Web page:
Heart valve calcification is more prevalent in men, but more lethal for women. This imbalance is caused by a very limited understanding of how the disease develops in women.
In 2020, a McGill research group led by Prof. Marta Cerruti used the Canadian Light Source (CLS) at the University of Saskatchewan to help discover that calcified heart valves of women have an entirely different mineral composition than those of men. Now, the team wants to build a lab model that can replicate the differences seen in male and female hearts.
“A model for sex differences in heart valve calcification would be an extremely valuable tool for researchers to better understand the differences. It could help to develop detection and non-invasive treatment methods for the disease that are specifically tailored towards women,” said team member and PhD student Raphaela Allgayer.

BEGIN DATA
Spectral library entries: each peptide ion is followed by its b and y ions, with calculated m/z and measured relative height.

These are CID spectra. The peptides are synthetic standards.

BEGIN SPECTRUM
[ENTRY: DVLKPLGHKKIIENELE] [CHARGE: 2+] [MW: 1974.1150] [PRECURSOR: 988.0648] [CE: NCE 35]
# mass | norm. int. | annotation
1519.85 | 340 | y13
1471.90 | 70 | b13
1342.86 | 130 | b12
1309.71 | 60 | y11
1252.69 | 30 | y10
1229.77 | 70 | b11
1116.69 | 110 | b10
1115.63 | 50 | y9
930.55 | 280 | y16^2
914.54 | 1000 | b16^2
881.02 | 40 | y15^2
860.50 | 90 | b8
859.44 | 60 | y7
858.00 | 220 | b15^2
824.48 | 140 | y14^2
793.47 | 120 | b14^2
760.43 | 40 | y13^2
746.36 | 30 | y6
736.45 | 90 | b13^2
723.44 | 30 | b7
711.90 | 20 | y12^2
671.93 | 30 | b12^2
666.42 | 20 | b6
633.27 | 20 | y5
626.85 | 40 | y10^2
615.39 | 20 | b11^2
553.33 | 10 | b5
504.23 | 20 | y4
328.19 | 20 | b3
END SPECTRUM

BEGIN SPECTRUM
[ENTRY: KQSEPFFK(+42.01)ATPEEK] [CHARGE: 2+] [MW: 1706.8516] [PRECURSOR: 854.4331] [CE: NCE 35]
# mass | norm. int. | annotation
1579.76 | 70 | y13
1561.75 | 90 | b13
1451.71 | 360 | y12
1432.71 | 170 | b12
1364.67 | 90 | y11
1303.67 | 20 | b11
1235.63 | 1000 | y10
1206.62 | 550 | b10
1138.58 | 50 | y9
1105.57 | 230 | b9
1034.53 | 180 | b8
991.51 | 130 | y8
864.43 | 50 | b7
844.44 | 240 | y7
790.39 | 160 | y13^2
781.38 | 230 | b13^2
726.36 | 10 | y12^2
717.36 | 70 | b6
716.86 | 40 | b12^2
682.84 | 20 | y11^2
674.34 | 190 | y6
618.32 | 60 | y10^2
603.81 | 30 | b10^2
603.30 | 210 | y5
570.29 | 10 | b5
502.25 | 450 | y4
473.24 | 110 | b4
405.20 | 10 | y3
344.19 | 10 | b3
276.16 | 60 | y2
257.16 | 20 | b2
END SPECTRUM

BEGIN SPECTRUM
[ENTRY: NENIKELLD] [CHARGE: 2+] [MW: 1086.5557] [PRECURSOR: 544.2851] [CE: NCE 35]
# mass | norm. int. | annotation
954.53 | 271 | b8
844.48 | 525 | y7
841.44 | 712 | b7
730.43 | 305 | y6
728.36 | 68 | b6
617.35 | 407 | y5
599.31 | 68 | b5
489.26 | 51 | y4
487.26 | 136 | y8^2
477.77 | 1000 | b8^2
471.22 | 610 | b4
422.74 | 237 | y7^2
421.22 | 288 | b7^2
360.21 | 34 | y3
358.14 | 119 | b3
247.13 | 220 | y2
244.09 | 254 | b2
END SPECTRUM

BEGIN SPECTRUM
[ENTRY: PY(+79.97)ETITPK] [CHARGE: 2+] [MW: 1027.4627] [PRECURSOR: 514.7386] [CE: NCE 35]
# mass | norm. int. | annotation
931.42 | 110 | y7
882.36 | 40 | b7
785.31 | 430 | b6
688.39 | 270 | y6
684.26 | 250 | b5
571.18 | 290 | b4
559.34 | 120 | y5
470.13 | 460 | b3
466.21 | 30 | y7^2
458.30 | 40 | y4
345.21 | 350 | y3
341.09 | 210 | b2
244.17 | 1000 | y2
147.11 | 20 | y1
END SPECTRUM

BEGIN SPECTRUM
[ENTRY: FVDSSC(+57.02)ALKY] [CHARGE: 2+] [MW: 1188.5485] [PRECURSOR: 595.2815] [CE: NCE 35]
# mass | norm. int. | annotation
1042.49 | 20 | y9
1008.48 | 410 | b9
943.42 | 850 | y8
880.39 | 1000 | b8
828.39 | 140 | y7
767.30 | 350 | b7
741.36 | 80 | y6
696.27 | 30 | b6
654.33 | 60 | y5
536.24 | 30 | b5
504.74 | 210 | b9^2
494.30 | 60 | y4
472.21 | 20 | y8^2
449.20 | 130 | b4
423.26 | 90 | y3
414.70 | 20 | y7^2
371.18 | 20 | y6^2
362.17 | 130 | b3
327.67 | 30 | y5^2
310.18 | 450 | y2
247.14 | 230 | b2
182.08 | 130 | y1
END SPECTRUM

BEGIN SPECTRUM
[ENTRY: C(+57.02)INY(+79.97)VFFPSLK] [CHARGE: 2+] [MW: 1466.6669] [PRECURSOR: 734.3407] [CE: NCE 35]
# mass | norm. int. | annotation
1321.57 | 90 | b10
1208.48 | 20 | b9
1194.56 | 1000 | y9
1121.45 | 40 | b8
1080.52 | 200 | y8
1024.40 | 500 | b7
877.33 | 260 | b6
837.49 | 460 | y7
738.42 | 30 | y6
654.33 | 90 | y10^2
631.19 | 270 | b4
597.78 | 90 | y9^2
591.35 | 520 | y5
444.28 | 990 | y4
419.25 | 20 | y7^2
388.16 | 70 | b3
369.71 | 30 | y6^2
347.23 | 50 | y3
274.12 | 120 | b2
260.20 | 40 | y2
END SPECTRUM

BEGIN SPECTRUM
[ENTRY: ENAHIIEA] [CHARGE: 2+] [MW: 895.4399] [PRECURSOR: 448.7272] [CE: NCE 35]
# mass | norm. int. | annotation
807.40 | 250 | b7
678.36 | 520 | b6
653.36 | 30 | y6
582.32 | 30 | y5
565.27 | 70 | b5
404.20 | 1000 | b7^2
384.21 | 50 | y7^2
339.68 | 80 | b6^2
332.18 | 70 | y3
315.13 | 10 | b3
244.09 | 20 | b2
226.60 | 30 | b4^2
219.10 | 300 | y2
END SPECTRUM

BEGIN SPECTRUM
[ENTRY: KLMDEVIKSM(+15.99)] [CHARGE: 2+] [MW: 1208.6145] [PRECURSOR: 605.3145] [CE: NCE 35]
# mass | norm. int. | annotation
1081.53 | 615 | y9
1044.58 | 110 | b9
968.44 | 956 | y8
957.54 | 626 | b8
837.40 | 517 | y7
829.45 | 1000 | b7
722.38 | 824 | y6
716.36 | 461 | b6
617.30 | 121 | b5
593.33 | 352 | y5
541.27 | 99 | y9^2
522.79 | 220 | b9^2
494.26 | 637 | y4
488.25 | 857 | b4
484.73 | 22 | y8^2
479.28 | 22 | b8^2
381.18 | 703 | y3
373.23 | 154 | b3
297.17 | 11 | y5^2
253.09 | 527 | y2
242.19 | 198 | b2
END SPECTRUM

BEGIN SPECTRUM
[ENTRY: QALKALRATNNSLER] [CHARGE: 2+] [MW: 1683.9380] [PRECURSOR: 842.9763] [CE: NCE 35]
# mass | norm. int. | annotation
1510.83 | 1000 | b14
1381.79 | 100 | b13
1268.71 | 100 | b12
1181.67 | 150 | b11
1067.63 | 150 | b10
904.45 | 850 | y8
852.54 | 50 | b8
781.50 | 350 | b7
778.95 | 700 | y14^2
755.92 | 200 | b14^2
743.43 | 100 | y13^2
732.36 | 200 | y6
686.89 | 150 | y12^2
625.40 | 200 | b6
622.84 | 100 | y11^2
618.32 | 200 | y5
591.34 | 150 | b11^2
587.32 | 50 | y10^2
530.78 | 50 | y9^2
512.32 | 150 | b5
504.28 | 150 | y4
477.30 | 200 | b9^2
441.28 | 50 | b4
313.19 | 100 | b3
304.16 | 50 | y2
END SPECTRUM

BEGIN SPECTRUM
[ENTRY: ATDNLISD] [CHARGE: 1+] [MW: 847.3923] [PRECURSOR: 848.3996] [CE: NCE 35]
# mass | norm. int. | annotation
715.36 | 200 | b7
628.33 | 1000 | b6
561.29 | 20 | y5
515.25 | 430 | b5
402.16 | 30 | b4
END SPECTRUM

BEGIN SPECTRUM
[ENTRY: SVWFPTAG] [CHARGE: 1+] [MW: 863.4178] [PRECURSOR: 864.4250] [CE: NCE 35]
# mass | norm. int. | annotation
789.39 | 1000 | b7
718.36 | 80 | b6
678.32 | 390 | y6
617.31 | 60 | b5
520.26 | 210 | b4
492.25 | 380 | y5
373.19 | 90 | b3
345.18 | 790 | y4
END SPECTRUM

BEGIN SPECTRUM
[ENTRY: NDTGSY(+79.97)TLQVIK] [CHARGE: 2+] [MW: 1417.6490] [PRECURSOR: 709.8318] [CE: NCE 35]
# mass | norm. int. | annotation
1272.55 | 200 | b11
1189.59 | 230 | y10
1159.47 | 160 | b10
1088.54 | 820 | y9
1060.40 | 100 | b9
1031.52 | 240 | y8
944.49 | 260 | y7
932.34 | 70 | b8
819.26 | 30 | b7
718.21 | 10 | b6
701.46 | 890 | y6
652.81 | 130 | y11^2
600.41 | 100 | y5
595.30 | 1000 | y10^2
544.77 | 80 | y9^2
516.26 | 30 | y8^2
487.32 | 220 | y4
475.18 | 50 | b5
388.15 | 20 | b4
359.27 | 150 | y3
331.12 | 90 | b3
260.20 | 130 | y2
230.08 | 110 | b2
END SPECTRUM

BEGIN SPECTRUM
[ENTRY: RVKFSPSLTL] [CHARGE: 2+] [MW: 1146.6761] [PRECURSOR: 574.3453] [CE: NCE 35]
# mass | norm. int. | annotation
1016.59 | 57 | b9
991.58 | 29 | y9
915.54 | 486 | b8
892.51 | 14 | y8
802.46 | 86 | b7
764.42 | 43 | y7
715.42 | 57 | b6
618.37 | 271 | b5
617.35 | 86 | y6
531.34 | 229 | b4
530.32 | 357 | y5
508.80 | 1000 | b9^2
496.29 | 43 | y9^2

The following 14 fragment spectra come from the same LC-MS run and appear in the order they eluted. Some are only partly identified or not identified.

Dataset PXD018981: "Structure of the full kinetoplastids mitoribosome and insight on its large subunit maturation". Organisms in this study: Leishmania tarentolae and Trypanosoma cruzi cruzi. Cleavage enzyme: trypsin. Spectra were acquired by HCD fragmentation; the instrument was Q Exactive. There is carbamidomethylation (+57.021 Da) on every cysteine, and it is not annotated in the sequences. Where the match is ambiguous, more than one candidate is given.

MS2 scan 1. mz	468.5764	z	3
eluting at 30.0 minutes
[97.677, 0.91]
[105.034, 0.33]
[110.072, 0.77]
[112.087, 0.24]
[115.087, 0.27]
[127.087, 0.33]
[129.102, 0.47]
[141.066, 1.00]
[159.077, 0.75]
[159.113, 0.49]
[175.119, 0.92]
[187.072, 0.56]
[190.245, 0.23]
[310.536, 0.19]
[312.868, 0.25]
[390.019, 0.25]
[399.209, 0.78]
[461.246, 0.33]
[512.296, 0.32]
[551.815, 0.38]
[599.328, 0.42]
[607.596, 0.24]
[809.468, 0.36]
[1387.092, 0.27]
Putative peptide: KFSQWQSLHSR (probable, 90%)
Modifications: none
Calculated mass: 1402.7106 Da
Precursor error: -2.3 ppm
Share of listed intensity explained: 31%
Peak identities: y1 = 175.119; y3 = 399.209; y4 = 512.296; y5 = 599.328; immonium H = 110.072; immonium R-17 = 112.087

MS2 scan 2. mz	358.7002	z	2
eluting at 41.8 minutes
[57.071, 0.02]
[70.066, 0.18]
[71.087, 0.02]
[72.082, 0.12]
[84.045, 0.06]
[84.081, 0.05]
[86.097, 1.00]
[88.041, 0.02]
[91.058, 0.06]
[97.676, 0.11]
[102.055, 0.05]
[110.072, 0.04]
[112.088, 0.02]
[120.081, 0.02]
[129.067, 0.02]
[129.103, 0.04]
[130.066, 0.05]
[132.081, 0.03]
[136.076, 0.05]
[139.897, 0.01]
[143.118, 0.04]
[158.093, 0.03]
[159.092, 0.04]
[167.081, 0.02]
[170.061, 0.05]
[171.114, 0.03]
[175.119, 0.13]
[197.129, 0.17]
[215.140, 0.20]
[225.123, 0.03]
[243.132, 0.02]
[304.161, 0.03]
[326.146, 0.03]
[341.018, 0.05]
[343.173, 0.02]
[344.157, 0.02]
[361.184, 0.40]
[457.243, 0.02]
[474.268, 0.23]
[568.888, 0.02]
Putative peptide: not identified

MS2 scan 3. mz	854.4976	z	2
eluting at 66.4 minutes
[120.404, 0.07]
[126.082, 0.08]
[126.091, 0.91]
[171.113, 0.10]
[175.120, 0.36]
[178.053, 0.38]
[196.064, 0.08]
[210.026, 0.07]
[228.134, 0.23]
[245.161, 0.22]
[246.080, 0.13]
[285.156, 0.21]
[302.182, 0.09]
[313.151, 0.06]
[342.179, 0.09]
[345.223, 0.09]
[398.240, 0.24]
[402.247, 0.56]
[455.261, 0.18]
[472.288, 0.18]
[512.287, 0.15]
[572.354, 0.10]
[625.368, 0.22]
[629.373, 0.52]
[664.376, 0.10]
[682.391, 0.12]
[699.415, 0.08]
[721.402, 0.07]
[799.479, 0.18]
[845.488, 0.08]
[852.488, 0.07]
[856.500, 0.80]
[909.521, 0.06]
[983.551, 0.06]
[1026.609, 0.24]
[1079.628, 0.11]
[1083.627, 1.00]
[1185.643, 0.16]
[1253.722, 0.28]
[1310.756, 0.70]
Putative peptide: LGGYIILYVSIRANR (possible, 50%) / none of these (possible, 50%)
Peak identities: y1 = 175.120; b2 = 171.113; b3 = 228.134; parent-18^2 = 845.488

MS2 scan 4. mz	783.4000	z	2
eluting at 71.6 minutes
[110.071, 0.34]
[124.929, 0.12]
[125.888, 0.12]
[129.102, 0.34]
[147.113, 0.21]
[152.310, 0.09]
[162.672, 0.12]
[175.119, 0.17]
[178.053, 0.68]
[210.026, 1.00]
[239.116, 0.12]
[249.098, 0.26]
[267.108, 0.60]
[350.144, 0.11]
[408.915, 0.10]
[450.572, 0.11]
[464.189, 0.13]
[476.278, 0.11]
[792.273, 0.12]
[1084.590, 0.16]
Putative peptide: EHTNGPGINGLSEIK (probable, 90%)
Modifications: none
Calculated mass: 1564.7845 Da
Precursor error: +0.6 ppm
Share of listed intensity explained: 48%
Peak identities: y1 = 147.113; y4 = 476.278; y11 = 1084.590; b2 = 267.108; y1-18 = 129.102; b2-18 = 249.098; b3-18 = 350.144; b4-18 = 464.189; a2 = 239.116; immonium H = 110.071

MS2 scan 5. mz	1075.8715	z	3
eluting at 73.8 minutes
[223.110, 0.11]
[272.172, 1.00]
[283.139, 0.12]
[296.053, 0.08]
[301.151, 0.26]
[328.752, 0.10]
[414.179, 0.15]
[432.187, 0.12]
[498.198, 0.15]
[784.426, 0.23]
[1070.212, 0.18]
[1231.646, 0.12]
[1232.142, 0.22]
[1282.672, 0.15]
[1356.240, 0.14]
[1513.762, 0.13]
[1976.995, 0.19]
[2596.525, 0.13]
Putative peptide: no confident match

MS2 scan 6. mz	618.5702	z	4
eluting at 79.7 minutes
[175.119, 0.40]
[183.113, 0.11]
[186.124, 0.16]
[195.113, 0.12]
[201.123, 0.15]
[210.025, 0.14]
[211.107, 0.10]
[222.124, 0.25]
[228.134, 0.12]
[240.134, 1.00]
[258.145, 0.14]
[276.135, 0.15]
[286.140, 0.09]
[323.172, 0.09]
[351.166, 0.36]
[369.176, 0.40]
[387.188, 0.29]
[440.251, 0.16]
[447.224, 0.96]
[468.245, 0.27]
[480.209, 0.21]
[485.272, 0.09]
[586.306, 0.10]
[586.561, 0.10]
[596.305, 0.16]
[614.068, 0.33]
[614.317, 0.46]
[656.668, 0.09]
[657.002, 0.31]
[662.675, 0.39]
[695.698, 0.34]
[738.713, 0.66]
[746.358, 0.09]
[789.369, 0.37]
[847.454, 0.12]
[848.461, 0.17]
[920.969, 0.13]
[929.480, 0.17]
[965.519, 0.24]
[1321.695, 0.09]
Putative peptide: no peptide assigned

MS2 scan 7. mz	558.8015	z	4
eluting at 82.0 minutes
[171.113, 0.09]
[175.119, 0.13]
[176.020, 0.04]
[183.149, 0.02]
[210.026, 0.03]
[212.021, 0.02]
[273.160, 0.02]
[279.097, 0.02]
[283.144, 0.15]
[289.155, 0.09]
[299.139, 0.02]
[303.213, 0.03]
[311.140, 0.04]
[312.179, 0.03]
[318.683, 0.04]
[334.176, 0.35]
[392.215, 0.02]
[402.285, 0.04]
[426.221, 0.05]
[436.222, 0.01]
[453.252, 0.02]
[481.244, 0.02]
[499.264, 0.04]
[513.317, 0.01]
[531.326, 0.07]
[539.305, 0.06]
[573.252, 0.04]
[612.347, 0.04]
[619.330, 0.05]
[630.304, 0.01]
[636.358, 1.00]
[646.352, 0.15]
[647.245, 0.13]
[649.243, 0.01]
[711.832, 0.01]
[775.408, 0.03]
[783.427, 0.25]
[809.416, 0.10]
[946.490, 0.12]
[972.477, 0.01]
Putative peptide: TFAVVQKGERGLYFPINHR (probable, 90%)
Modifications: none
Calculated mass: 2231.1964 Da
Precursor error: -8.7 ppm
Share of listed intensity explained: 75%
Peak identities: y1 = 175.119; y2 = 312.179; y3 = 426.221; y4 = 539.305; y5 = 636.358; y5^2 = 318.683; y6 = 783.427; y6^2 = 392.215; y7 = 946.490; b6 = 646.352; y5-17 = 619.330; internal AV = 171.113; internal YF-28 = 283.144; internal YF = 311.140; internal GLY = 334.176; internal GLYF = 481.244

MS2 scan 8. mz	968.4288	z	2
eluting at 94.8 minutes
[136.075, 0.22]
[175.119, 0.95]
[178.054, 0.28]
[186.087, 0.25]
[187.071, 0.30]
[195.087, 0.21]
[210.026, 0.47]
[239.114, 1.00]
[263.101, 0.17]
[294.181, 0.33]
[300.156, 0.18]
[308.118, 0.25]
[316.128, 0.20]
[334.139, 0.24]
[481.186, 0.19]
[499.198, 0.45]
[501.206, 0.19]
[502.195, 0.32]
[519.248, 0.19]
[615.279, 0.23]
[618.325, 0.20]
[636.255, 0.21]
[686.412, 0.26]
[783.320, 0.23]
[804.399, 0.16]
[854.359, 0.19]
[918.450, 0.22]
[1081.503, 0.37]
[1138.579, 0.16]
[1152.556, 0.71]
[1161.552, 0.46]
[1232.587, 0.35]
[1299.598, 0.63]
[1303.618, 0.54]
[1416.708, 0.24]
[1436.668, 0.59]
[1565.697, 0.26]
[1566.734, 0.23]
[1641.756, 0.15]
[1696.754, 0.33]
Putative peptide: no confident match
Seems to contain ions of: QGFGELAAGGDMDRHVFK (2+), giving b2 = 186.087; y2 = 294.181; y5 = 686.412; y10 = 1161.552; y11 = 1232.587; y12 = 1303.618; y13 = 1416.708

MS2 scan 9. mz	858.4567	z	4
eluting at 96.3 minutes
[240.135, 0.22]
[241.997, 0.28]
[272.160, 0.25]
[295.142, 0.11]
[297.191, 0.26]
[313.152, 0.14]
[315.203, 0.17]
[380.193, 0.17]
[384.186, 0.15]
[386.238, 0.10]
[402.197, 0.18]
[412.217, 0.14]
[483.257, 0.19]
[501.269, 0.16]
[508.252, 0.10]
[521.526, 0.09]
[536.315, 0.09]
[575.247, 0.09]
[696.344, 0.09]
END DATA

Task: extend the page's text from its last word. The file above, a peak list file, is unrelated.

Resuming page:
Last month, the group used the SXRMB beamline at the CLS to measure the types of minerals that formed in their model to determine how closely it replicates the ones that form in humans.
“We are really excited about this project because it could open the door for an entirely new take on heart valve calcifications, but also other diseases that involve mineral deposition. Biological sex is an extremely understudied variable in the field of biomaterials, but considering sex as a variable could significantly improve medical therapies for women,” said Allgayer.
Photos: Synchrotron | Cerruti, Allgayer, and lab images | SXRMB beamline
Media Relations:Victoria Schramm
Canadian Light Source